The triune brain in antiquity: Plato, Aristotle, Erasistratus

Christopher U.M. Smith

Research output: Contribution to journalArticlepeer-review


Tripartite neuropsychologies have featured through two and half millennia of Western thought. They received a modern airing in Paul MacLean's well-known text The Triune Brain. This paper examines the origin of these triune psychophysiologies. It is argued that the first such psychophysiology was developed in the fifth century BCE in the Republic and its Pythagorean sequel, the Timaeus. Aristotle, Plato's pupil and colleague, developed a somewhat similar theory, though this time based on his exhaustive biological researches. Finally, a generation later, Herophilus and Erasistratus at the Alexandrian Museum put together a more anatomically informed tripartite theory that, somewhat modified by Galen in the second century AD, remained the prevailing orthodoxy for nearly fifteen hundred years until it was overturned by the great figures of the Renaissance. Nonetheless, as already mentioned, the notion that human neuropsychology is somehow best thought of as having a tripartite structure has remained remarkably resilient and has reappeared time and again in modern and early modern times. This paper investigates its origins and suggests that it is perhaps now time to move on.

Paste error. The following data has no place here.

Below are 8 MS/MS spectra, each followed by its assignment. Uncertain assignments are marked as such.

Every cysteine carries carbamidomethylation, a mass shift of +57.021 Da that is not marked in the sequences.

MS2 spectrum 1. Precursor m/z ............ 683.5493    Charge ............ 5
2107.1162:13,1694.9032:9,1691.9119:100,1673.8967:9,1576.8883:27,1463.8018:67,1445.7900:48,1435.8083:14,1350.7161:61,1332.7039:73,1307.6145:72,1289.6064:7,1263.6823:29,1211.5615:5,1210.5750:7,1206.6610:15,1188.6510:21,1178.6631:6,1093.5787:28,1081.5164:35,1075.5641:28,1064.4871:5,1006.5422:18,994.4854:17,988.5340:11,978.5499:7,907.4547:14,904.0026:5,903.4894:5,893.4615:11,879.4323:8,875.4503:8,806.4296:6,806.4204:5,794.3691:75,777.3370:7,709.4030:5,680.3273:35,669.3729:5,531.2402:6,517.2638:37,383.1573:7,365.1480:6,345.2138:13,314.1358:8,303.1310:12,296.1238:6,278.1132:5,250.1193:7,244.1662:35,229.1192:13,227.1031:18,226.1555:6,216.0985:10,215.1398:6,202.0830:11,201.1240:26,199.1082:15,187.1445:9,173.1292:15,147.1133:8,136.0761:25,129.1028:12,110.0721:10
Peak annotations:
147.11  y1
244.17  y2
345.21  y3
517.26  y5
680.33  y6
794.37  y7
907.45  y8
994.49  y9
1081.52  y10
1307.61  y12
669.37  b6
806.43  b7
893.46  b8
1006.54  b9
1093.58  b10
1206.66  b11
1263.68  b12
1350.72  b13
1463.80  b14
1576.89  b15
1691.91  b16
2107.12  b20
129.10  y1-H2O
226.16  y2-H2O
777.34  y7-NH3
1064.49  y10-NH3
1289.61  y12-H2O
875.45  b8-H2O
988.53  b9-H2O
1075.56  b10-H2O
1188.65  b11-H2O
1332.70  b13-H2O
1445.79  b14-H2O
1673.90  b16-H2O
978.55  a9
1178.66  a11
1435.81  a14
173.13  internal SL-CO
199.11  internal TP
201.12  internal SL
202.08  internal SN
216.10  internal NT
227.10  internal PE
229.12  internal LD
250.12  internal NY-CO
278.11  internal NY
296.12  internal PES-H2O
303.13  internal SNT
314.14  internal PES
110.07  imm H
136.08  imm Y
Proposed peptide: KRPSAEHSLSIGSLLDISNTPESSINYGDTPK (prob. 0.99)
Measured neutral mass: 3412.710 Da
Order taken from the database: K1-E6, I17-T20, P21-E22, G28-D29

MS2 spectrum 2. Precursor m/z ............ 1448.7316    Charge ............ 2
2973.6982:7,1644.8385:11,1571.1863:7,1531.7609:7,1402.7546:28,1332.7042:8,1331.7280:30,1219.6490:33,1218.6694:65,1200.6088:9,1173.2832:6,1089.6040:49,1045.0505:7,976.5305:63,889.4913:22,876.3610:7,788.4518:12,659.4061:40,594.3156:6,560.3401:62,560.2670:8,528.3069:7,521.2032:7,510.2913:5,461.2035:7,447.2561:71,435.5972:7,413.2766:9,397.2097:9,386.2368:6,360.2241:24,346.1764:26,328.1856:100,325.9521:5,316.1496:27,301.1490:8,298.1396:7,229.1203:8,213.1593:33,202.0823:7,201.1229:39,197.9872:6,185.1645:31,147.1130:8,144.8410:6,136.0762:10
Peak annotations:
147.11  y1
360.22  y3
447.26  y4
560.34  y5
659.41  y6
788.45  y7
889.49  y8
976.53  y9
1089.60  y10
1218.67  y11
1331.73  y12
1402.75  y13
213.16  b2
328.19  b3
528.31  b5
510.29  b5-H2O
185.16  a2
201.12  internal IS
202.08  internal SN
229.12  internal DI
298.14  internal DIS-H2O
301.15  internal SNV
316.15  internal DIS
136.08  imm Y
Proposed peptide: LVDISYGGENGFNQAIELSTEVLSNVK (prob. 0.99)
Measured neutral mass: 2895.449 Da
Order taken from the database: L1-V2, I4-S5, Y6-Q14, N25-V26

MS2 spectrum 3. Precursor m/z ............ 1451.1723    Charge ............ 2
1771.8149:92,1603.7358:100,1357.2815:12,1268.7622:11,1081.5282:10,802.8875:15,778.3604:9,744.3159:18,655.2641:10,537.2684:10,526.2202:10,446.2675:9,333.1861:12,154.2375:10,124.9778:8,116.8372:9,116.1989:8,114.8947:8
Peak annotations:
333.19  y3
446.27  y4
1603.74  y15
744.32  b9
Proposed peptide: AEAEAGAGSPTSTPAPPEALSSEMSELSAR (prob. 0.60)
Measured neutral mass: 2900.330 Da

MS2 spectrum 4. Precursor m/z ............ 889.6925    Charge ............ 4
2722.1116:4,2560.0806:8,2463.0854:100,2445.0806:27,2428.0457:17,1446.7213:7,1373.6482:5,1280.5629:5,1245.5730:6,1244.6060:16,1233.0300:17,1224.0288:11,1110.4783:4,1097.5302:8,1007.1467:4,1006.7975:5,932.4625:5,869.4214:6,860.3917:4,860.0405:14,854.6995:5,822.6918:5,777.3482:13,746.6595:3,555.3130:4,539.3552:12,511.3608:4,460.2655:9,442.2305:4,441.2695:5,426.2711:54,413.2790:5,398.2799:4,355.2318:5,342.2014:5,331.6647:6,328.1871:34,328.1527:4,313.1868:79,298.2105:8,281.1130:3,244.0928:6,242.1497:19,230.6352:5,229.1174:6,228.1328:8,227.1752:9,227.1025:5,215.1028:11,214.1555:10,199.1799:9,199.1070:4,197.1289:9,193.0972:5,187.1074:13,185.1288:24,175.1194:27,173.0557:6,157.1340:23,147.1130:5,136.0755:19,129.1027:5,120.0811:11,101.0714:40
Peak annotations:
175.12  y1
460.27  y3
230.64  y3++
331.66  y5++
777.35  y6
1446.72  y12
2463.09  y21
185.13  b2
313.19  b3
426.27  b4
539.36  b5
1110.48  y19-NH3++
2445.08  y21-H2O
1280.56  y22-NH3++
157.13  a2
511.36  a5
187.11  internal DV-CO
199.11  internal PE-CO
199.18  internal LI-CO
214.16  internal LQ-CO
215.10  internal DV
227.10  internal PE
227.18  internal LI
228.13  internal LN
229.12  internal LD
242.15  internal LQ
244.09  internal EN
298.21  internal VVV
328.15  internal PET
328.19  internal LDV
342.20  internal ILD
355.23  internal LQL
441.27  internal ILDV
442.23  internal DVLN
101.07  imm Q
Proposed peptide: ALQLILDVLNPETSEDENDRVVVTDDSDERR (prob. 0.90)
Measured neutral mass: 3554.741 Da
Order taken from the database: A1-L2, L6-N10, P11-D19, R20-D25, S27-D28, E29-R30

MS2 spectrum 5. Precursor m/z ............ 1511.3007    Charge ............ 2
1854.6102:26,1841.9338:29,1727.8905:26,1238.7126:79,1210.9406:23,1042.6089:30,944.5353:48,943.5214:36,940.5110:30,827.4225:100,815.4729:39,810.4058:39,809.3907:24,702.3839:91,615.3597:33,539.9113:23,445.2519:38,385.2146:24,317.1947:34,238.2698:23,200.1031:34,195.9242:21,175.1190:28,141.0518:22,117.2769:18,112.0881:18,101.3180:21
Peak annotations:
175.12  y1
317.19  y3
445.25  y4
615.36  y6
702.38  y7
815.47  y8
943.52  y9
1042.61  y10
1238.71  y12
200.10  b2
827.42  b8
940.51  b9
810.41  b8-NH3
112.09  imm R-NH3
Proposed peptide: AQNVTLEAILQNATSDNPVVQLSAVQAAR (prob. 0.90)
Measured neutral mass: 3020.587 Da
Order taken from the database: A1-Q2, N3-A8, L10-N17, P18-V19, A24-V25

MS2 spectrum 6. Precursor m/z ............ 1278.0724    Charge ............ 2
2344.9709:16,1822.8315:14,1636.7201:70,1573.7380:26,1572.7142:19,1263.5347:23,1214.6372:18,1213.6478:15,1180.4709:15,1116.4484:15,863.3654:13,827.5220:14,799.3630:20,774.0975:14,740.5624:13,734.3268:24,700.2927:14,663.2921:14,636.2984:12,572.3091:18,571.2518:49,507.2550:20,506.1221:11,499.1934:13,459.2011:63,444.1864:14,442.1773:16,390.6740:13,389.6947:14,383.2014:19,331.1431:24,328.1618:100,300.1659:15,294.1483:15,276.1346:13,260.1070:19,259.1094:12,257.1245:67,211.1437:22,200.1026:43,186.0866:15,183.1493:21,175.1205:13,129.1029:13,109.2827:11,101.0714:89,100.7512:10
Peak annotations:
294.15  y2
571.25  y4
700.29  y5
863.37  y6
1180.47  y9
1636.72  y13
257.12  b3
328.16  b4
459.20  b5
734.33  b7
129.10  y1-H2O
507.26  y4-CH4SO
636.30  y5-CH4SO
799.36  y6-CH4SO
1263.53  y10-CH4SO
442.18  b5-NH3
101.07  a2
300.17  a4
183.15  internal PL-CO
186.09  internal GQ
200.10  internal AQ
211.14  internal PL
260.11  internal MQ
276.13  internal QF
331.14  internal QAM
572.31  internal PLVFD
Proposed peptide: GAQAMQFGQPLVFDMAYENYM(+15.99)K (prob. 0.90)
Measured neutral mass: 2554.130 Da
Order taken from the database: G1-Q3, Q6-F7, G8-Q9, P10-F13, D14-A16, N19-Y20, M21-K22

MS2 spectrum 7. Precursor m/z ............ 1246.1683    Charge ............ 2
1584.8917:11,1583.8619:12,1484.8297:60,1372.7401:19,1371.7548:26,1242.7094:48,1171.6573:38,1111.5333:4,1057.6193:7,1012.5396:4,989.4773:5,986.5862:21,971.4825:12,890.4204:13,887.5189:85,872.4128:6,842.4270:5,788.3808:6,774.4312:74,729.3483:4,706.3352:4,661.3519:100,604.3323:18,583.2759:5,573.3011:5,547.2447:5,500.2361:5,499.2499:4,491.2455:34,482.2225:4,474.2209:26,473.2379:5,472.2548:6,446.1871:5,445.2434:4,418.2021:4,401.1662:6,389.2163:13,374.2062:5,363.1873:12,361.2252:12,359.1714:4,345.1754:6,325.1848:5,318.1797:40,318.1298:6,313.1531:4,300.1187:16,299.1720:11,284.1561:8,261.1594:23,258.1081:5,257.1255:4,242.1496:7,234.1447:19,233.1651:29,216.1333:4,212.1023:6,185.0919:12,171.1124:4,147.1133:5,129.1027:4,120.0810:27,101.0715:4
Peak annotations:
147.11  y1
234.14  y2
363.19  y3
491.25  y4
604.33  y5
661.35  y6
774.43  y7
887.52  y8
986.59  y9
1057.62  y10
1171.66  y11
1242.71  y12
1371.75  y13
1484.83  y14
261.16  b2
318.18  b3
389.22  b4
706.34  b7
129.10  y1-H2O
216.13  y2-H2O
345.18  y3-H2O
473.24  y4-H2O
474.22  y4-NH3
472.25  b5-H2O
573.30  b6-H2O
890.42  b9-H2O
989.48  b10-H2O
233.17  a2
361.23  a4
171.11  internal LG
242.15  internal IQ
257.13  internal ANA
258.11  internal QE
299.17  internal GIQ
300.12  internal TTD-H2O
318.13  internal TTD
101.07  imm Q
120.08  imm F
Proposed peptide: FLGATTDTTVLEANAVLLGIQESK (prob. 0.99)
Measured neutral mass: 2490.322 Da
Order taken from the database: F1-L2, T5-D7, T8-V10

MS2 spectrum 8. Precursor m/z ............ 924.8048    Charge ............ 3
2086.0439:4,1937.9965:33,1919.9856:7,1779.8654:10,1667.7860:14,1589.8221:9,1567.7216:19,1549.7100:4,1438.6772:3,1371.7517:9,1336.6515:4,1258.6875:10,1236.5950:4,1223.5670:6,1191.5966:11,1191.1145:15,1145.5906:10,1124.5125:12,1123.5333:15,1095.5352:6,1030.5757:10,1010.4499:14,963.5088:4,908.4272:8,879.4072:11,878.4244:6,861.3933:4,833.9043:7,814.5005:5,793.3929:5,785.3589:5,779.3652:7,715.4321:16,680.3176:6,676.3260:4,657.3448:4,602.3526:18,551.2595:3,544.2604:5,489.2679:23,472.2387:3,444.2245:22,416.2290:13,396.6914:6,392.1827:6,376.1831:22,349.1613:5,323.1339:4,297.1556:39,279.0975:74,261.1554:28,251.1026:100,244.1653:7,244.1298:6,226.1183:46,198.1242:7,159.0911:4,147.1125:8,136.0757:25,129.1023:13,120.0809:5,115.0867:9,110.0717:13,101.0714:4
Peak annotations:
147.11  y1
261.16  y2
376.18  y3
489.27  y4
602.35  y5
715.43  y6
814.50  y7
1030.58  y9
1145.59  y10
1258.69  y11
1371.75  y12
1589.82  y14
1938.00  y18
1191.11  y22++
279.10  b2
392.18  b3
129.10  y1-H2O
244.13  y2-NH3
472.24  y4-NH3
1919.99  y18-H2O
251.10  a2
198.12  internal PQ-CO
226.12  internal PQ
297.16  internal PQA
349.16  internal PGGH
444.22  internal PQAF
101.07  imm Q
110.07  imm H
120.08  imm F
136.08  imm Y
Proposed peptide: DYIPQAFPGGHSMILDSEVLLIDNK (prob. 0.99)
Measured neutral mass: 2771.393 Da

Original languageEnglish
Pages (from-to)1-14
Number of pages14
JournalJournal of the History of the Neurosciences
Issue number1
Publication statusPublished - 15 Jan 2010


  • tripartite neuropsychologies
  • Plato
  • Timaeus
  • Aristotle
  • Herophilus
  • Erasistratus
  • psuch2
  • pneuma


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